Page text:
“It’s not murder if you were trying to kill me,” she countered. Her blade was drawing a thin line of blood on his throat. She felt like it was cutting into her hand, too.
“Second,” she continued, her voice nearly a croak now. “I sell you to the slavers. You’ll have a decent chance of getting away. I figure you’re pretty smart — you tracked me down, after all. But you don’t know much about the Empire. Might take you a while.”
She could, in theory, do that. She could. Slitting his throat might be easier.
“The Empire still doesn’t have slavers.”
“No. We’re much more refined about such things here. But I know where to find Carrup slavers. It’s not a great chance — but it’s a better chance of survival than slitting your throat right here.”
“Messy.” He pressed his throat against the blade, just a little. She pulled back on his hair, getting a better grip on it.
“Very. Don’t court it unless you want it, I’d suggest, or you might take your choice away from yourself.”
“What’s — what’s the third choice?”
“Third choice.” She swallowed again and forced her voice to something calmer. They were replaying that scene. She hadn’t felt anything but a sort of angry respect for him back then. He’d been bargaining for his life back then. “Third choice is a Bear-stone bracelet, and you work for me.”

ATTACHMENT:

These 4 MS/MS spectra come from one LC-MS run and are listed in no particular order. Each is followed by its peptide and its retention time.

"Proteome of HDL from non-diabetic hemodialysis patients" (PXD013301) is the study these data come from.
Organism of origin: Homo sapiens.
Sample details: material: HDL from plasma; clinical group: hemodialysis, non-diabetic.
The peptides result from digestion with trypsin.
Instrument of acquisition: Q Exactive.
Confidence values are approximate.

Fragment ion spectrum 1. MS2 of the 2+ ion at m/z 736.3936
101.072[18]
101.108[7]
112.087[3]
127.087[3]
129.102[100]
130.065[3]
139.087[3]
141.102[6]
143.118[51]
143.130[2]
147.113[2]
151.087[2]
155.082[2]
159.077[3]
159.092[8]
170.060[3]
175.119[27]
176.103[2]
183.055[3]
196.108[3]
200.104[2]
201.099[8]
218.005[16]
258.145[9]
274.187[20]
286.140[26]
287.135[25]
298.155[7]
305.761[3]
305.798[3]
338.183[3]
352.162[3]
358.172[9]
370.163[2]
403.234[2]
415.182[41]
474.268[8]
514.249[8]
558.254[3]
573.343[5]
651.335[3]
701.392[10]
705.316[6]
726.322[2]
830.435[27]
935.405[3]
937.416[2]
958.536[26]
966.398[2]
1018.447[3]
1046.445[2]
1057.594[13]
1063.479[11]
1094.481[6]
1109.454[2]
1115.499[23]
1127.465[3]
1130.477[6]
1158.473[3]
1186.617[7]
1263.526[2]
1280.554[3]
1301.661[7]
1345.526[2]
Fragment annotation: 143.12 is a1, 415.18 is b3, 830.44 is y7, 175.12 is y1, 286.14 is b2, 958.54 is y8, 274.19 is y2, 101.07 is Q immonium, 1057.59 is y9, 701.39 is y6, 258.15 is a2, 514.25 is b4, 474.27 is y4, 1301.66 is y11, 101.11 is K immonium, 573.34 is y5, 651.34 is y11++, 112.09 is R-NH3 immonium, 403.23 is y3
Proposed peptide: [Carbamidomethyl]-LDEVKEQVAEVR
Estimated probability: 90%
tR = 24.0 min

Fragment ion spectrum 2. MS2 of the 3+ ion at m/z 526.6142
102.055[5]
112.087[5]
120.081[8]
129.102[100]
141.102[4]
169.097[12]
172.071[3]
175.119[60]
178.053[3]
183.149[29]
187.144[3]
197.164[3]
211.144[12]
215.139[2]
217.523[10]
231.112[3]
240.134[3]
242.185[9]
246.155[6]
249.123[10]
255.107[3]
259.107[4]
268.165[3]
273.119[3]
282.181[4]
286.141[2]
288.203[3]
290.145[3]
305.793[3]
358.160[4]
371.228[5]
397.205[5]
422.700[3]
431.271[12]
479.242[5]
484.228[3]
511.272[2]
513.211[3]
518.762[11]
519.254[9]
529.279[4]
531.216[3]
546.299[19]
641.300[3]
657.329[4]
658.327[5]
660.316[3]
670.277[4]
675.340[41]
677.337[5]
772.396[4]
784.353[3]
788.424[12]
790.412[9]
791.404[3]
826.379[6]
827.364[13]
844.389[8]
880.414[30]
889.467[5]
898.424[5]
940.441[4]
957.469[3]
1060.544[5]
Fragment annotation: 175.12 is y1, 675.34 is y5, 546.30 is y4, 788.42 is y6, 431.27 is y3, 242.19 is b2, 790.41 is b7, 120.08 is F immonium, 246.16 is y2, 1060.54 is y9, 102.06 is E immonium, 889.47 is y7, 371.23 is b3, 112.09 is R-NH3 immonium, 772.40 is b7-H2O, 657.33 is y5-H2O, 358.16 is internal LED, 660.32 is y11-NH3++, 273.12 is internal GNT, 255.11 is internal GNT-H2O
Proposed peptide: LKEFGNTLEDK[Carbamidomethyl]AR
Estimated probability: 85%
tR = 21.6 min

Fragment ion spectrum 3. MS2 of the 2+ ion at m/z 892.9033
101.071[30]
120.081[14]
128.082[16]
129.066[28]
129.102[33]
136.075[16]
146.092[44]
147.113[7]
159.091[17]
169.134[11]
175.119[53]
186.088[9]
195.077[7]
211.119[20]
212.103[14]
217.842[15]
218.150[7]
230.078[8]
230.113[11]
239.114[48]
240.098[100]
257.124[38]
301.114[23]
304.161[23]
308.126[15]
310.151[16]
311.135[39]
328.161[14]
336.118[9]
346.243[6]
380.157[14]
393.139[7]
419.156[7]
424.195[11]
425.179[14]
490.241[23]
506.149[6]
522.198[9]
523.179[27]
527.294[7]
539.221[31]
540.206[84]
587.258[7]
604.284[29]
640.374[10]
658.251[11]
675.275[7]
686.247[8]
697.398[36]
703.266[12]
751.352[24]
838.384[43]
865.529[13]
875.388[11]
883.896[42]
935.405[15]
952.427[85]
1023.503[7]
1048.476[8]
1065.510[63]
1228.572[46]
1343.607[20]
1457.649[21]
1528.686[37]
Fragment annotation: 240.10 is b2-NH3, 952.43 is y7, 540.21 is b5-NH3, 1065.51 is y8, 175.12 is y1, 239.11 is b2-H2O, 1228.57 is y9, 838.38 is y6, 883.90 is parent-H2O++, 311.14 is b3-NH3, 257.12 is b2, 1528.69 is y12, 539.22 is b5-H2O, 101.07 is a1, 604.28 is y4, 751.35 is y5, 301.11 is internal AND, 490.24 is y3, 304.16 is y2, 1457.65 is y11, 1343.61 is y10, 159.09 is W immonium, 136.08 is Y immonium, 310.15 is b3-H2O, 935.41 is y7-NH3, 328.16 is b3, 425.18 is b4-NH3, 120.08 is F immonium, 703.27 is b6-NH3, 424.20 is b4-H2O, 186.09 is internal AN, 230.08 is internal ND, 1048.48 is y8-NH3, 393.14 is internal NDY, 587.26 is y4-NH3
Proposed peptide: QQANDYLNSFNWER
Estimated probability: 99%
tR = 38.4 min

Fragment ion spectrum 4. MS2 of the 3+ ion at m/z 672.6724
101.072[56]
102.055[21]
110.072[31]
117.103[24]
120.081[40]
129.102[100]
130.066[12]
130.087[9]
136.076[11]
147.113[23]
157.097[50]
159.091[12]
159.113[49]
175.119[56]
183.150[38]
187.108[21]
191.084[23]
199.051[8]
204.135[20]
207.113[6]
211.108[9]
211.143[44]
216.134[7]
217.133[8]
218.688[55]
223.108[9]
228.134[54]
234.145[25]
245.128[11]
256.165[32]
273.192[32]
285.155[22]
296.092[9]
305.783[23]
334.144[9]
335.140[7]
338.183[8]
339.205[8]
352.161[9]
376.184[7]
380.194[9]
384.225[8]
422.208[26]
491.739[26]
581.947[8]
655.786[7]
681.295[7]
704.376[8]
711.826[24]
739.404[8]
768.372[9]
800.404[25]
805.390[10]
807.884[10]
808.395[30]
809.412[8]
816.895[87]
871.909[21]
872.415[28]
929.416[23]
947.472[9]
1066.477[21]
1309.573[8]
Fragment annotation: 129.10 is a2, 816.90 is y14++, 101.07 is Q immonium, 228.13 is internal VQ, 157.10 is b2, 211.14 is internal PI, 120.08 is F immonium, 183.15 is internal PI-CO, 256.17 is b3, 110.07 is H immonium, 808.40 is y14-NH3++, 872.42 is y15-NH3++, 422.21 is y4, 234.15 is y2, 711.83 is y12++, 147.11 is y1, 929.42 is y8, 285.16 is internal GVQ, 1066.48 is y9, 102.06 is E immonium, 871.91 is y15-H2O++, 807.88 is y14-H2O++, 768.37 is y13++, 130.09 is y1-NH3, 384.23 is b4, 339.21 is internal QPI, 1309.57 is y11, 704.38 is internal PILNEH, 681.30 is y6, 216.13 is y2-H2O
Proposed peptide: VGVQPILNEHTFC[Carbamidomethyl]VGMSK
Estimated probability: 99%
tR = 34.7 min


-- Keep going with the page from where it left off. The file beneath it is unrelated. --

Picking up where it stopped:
He arched to her hand. “So. Slavery, slavery, or death.”
What had she said to him, that the first time? “Slavery with a chance of escape. Slavery with ocassional moments of stabbing people but no chance of eascape at all. Or death.”
She let the blade taste his blood again. She had told him. Right there, clear as day.
She hadn’t trapped him in it, tricked him into it – what was wrong with her? She thought more clearly than this, remembered more clearly than this!
Carrone caught his own breath at the feeling of the blade. “Death. Or slavery. Not a lot of a choice.” He snorted a little, as if at a private joke. “Of course, it’s not like I was giving you that much choice.” He rolled his eyes up to her again. “The Deklegion are offering a lot for your head.”
“They’ll pay out.” They’d gone off script. “I plan on making them pay twice over for that bounty. But I don’t plan on dying any time soon.”